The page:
We believe that EigenLayer and restaking is the missing piece for a superior oracle design - that could actually get there.

Stepping into the Arena

In creating the architecture for a fully decentralized oracle network, our design is guided toward a system that is inherently aware of its operational dynamics. This necessitates a comprehensive tracking mechanism for participant actions, their incentives (both positive and negative), and the resulting outcomes, all within a framework that guarantees transparency and immutability. In the near future, it should be run and managed by users and not a central authority.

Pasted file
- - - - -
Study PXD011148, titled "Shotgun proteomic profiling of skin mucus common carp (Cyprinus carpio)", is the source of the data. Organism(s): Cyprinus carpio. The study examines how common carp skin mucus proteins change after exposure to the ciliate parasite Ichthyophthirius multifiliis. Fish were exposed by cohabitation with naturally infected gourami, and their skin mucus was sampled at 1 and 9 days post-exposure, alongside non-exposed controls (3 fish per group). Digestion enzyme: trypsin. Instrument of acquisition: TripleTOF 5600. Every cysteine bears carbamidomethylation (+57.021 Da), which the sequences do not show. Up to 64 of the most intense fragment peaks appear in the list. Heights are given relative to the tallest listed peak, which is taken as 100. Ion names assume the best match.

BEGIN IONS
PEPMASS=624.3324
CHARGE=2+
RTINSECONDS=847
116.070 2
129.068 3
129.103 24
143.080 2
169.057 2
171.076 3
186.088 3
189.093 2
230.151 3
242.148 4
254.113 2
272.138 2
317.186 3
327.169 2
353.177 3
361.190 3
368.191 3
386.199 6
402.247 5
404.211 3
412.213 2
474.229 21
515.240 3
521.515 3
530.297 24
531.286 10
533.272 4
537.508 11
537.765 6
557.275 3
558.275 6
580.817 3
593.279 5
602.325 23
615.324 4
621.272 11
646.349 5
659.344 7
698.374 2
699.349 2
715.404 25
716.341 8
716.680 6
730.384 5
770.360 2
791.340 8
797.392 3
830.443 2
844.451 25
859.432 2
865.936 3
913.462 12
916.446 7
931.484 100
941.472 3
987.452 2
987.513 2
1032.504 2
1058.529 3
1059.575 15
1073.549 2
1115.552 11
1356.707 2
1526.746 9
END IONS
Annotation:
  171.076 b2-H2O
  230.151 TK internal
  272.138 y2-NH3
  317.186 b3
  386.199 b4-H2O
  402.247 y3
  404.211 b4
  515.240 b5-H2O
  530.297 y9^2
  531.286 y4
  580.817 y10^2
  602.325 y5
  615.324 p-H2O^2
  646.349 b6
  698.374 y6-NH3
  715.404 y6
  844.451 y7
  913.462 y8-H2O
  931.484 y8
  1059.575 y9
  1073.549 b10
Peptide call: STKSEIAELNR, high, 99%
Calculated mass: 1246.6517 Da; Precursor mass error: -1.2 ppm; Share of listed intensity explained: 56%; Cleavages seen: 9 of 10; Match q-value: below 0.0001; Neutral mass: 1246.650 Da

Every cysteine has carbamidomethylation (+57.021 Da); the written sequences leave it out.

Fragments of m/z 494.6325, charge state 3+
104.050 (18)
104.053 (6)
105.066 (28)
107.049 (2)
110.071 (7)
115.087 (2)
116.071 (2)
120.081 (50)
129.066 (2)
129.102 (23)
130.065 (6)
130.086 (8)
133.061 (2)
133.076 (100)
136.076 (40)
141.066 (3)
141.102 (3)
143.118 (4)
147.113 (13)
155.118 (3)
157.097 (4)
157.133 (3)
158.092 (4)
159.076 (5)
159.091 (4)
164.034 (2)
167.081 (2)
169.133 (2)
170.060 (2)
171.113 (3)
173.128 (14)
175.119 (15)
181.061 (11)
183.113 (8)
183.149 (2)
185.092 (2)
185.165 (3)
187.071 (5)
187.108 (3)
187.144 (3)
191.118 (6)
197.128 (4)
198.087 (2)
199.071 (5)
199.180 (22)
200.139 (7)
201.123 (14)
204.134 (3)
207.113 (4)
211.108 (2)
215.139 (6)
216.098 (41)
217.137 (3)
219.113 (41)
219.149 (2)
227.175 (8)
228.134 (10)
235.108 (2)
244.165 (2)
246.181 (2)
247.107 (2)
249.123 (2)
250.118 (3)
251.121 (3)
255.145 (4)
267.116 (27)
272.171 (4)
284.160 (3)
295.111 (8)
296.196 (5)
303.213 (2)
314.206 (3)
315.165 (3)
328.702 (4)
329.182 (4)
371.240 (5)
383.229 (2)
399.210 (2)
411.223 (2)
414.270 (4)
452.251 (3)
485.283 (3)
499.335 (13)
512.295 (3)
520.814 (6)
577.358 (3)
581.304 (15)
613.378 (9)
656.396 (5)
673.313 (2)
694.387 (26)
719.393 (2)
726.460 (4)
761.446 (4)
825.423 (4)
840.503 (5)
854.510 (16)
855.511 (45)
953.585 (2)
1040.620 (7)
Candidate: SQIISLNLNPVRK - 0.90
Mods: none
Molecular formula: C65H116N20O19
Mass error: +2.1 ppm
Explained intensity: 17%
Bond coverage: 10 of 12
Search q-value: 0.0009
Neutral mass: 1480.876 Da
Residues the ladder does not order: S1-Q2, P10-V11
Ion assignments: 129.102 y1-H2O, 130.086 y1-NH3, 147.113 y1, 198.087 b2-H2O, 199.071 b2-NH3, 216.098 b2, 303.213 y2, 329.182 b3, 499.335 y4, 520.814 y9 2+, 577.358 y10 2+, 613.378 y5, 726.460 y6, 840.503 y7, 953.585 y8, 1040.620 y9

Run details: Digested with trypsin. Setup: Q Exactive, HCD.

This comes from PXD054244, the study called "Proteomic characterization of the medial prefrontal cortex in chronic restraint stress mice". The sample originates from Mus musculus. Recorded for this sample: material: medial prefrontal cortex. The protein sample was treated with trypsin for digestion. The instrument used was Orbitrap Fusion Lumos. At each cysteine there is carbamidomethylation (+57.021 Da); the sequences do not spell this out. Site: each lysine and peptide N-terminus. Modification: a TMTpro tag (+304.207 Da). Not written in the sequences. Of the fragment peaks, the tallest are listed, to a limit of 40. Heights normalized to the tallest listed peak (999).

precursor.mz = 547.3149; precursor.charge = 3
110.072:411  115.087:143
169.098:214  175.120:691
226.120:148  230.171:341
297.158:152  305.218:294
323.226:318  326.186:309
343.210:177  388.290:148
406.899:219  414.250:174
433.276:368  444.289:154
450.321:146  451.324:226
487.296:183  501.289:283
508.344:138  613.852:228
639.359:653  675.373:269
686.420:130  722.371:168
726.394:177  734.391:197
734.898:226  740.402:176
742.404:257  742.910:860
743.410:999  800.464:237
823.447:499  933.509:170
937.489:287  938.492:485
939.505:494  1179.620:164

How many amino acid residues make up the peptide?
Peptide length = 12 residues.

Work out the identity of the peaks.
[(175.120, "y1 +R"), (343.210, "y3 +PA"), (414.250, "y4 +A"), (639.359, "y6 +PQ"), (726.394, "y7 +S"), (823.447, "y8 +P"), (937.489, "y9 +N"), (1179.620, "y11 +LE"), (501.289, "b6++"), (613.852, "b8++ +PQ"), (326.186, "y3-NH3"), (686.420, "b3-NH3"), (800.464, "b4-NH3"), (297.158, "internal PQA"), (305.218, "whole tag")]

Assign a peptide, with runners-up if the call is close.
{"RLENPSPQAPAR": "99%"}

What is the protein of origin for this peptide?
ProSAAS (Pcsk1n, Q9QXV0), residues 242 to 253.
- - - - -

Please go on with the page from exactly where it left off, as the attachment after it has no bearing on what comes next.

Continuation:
Ideally, the best oracle infrastructure is Ethereum itself, where we have a set of nodes that take some observations about off-chain data, declare (submit/post) it on-chain for a smart contract that applies some aggregation and verification logic on the votes and concludes the aggregated and hopefully (if built correctly) accurate and secure outcome for smart contracts to use. This simple architecture has everything we want as guidelines for the protocol. Unfortunately, this solution is infeasible; the cost and latency resulting in the recording of all this process on-chain would be way above what a useful oracle can allow. So, we needed to design a database that we could afford to offload the computation to minimize the target chain activity. Does that sound like a scaling problem? We think so.

Scaling problem? → Scaling solution